Churn happens for a wide range of reasons, and some are easier to address than others. Further below, we'll explain how you can prevent churn, but first let's look at the reasons it tends to happen in the first place:

  • Dissatisfaction with product or service: One of the primary reasons customers leave is because of dissatisfaction with the product or service. This can include issues with quality or performance or a feeling that expectations are not being met.

  • Poor customer service: When customers feel neglected or face poor customer service, their likelihood of churning increases. Quick, empathetic, effective responses are key to retaining customers.

  • Better alternatives available: The emergence of more appealing alternatives can lead customers to switch. This could be because of better pricing, features or value proposition offered by competitors.

  • Pricing issues: Customers are sensitive to price changes or may find the pricing not worth the value they receive. This is especially true in highly competitive markets where similar options are available at different price points.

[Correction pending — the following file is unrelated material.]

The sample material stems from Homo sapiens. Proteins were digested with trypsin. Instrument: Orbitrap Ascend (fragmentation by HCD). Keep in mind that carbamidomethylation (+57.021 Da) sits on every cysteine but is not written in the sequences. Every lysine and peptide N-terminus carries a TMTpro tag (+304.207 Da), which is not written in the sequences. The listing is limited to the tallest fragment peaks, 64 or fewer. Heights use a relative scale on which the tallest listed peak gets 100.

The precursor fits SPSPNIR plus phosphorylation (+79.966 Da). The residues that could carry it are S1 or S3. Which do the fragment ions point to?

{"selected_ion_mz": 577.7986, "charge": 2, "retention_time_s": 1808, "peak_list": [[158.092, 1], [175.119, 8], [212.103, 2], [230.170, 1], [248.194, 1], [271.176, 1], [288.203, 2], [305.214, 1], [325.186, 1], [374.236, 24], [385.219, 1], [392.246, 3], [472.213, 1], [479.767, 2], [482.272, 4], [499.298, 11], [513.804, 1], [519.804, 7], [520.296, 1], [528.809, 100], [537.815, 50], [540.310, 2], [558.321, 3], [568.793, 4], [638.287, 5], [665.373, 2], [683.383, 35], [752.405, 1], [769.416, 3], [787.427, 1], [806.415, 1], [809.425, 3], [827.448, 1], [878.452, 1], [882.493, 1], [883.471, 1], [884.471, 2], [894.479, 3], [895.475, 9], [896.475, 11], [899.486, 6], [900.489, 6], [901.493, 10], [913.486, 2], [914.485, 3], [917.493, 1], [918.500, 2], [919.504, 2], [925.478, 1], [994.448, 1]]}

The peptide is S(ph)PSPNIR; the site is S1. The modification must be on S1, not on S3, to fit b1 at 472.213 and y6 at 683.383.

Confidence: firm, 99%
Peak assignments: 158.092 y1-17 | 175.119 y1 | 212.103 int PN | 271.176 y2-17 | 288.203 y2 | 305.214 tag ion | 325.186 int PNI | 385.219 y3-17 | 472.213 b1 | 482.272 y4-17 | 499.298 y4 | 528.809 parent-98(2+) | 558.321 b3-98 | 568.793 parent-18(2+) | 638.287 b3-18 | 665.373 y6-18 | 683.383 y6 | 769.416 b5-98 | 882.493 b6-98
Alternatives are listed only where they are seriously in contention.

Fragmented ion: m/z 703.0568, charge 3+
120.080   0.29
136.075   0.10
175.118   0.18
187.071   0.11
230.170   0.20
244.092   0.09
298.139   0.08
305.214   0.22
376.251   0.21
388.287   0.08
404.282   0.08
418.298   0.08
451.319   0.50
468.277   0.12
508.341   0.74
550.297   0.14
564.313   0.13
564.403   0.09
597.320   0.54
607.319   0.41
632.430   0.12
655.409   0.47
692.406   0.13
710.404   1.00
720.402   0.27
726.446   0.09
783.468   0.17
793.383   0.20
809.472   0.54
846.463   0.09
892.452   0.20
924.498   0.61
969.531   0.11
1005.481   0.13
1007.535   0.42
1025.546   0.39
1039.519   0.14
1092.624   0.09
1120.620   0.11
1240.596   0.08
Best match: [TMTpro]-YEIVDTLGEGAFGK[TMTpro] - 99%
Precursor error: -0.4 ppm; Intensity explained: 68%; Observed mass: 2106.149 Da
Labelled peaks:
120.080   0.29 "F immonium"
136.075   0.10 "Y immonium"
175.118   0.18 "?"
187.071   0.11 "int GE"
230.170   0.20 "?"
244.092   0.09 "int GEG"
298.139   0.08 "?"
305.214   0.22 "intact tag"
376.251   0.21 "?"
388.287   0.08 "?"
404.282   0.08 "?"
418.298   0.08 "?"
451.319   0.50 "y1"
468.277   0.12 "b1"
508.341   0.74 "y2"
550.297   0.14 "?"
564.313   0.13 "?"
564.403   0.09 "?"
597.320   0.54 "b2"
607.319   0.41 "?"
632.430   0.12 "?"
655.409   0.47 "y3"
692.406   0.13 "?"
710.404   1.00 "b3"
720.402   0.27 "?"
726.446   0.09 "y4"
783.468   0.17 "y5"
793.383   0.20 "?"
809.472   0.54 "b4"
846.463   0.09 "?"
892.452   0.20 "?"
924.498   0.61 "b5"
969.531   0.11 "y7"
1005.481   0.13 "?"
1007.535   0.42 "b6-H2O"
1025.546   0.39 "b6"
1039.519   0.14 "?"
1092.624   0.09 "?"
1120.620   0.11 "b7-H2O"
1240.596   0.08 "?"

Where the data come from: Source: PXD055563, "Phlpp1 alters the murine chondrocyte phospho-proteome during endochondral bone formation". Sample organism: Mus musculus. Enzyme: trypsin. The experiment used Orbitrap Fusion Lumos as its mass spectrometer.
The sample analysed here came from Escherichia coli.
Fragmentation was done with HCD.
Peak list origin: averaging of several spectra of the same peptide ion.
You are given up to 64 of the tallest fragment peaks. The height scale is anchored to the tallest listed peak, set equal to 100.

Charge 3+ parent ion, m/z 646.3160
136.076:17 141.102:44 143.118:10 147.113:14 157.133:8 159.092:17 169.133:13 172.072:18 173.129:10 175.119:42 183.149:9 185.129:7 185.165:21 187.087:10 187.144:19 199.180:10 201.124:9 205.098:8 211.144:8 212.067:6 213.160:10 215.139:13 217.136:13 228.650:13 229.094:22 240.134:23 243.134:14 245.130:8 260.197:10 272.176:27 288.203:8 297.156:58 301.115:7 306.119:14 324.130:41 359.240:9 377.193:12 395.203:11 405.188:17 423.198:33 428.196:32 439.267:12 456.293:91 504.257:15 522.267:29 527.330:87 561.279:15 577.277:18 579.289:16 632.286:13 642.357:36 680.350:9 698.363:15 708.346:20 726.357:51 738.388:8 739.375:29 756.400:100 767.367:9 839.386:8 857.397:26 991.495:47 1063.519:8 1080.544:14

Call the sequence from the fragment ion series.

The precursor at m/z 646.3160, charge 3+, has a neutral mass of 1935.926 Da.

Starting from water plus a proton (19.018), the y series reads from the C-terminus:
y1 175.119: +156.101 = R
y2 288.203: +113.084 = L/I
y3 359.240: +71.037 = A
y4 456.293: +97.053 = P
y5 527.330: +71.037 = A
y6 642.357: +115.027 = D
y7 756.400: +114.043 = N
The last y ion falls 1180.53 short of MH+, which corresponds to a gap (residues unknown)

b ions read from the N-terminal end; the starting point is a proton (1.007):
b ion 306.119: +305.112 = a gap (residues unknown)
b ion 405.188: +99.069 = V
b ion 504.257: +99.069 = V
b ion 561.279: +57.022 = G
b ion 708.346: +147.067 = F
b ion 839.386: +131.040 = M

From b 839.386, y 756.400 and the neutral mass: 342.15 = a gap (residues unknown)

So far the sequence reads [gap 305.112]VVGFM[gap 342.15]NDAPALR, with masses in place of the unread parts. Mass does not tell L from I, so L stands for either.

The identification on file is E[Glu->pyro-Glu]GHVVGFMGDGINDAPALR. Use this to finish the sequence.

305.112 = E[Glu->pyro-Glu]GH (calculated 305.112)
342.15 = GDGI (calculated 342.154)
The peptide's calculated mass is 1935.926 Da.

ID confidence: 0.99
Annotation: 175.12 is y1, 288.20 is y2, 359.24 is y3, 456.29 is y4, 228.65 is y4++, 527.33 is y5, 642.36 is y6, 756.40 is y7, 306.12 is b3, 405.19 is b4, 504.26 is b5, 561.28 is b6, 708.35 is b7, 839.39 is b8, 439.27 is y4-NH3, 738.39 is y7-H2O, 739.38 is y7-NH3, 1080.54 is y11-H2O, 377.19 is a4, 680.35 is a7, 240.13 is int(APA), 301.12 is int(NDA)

• Lack of engagement or connection: If customers do not feel involved or connected with your brand, they might not see a reason to stay. Building a strong relationship and community can reduce churn.

  • Changing needs: As their needs evolve, customers might find that your product or service no longer fits their requirements. Businesses must stay attuned to changing market trends and customer preferences.

  • Technical problems: Frequent bugs, downtime or technical issues with your product or service can frustrate customers and drive them away.

  • Lack of perceived value: If customers do not perceive enough value in your product or service, whether because of lack of features, benefits or differentiation, they may seek alternatives.